The Chemung and Ithaca Railroad was chartered in May, 1837, with a capital stock of $200,000. Its route was on the east side of the Inlet valley to Spencer. No work was done on the road.

The Ithaca and Athen's Railroad Company was organized as the Ithaca and Towanda Railroad in 1867, with a capital stock of $1,250,000. This road, with the Ithaca and Towanda, changed to the Ithaca and Athens, were consolidated April 10, 1874, and afterwards acquired by the Lehigh Valley organization. This consolidated line is now known as the Geneva, Ithaca and Sayre Railroad. The Ithaca and Cortland Railroad, organized under the general law, was opened for travel over nine miles of its length between Ithaca and Freeville in December, 1870; was opened to Cortland, twenty-one miles in all, December, 1871; extended from Ithaca to Elmira and opened for travel in 1874. To form a through line the old Midland track was utilized from Cortland to De Ruyter, the link thence to Cazenovia was built and the Cazenovia and Canastota road used to reach the New York Central at the latter place. The name of the through road was made "Utica, Ithaca, and Elmira Railroad." After passing through a receivership and being sold, the property was acquired by Austin CORBIN and his friends, and the name changed to Elmira, Cortland and Northern. The line has been extended to Camden, on the Rome, Watertown, and Ogdensburg road. Its entire length from Elmira to Camden is 134 miles.

The Southern Central Railroad, organized under the general law, was opened for travel between Owego and Auburn in December, 1869. It was subsequently extended to the southwest to Sayre, Pa. and northward to Fairhaven on Lake Ontario. The line is now owned and operated by the Lehigh Valley Company.

The Cayuga Railroad Company was organized in 1871, under the general law, for the purpose of constructing a road along the eastern shore of the lake between Ithaca and Cayuga Bridge. Work on the road was begun late in the same year. The rails were laid in the winter of 1872. In the spring of 1873 many miles of the road were washed out. The company was reorganized in 1874 as the Cayuga Lake Railroad Company: the road was reconstructed, and trains began running in the fall. The road passed to the control of the Lehigh Valley Company in 1877. In 1890 a branch was built from Union Springs to Auburn, which is now the main line, the branch to Cayuga Bridge being still in use.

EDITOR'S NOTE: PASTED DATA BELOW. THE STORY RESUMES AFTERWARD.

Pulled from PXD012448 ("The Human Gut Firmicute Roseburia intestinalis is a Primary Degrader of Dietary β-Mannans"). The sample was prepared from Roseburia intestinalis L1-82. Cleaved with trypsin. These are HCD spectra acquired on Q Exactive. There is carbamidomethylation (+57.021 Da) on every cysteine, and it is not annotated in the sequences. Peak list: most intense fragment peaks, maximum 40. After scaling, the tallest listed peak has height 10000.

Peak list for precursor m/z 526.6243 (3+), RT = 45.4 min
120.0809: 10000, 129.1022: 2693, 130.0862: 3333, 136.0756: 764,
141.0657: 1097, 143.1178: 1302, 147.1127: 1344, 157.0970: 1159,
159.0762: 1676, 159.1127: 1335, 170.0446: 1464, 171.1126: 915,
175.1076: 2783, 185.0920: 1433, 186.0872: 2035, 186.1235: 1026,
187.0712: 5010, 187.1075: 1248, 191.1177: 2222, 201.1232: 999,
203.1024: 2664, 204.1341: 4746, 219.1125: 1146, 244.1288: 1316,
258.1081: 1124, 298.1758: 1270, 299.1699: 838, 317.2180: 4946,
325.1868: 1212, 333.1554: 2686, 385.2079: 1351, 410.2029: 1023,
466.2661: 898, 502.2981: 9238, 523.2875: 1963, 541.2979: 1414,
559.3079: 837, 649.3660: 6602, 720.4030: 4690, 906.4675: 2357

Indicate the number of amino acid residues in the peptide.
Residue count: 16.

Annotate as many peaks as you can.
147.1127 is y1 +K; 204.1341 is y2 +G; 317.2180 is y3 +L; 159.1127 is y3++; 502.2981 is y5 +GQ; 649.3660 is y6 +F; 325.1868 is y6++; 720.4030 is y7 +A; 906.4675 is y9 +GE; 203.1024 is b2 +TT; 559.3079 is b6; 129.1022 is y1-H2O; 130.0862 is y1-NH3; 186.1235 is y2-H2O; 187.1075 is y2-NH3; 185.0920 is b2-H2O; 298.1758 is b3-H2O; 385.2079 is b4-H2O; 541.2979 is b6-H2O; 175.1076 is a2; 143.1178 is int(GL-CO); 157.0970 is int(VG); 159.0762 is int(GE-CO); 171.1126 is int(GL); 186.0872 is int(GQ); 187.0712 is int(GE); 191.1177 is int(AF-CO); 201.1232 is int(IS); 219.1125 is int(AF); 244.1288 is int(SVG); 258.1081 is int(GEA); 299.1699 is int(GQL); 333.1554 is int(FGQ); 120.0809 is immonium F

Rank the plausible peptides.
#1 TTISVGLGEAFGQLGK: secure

The Midland Railroad, which reached Cortland from De Ruyter, utilized the track to Freeville, and thence built north to Scipio, when work was suspended in 1872. In 1880 the road was finished to Auburn and operated until 1889, when it was sold and the rails between Freeville and Genoa were taken up. In 1890 the road was dismantled between Genoa and Dougall's but was used from there to Auburn as an extension of the Cayuga Railroad in 1891, when the line between Union Springs and Auburn was constructed.

The Pennsylvania and Sodus Bay Railroad Company was organized under general law to construct a road from a point in the town of Spencer where connection was to be made with the Ithaca and Athens road, through Newfield, Enfield, Ulysses, Covert, Ovid, Varick, to Seneca Falls. Rights of way were procured, the track graded, and many culverts and some bridges built. Towns on the route were bonded in its aid, but the enterprise was finally abandoned, There have been changes in ownership and lawsuits innumerable in regard to the property.

Six of the nine towns of Tompkins county issued bonds in aid of railroads as follows: Ithaca, $300,000, in the aid of the Ithaca and Athens road, and $100,000 in the aid of the Geneva and Ithaca road. Ithaca village, $100,000 in aid of the Ithaca and Cortland road. Lansing, $75,000 in aid of Midland road and the same amount in aid of the Cayuga Lake railway. Groton, $15,000, in aid of the Utica, Ithaca, and Elmira road. Enfield $25,000 in aid of Pennsylvania and Sodus Bay road. Newfield, $52,000 and Ulysses, $75,000 for the same road. There now remains due as principal the following sums:

			Ithaca for Ithaca and Athens road $75,000
			Ithaca for the Ithaca and Geneva road $30,836.19
			Ithaca city for the Ithaca and Cortland road $29,509.55
			Groton.. $15,000
			Enfield for Pennsylvania and Sodus Bay road $16,800
			Newfield $45,800
			Ulysses $54,200


At the termination of an extended lawsuit the bonds issued by the town of Lansing were declared invalid and ordered canceled.

Landmarks - Chapter VIII

Thank you Vanda Greenwood for transcribing this data into digital format.